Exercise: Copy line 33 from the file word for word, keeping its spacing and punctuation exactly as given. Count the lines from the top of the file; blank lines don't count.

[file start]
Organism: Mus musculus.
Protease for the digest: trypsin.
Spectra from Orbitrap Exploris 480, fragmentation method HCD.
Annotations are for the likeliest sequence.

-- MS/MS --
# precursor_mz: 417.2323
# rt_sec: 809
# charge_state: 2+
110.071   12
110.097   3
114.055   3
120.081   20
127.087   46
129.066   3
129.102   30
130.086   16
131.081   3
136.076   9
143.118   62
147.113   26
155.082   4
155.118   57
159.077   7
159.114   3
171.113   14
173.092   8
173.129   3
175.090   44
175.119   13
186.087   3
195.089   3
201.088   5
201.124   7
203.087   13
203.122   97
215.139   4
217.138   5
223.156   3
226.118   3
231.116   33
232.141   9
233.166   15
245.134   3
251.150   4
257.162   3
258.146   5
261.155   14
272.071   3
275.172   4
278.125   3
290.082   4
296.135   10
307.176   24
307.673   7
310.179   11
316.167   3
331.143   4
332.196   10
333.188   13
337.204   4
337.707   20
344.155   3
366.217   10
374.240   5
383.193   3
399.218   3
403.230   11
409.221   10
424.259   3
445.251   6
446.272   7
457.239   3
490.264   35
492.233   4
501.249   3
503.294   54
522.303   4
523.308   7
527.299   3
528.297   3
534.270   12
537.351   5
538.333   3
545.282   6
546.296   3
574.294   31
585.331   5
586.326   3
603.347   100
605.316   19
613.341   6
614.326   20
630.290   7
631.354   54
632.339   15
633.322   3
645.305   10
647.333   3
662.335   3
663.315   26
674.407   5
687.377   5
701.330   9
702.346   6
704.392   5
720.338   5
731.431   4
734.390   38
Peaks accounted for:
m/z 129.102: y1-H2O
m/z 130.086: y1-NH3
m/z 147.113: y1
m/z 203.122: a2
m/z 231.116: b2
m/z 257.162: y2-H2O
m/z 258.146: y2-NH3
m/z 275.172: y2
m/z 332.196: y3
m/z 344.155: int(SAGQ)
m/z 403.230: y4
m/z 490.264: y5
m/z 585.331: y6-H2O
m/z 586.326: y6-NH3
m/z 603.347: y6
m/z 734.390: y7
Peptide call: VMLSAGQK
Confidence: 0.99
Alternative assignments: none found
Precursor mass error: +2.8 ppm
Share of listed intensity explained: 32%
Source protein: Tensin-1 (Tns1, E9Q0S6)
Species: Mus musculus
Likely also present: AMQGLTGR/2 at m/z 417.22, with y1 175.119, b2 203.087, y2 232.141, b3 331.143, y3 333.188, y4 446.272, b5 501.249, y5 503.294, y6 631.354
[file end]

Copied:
201.124   7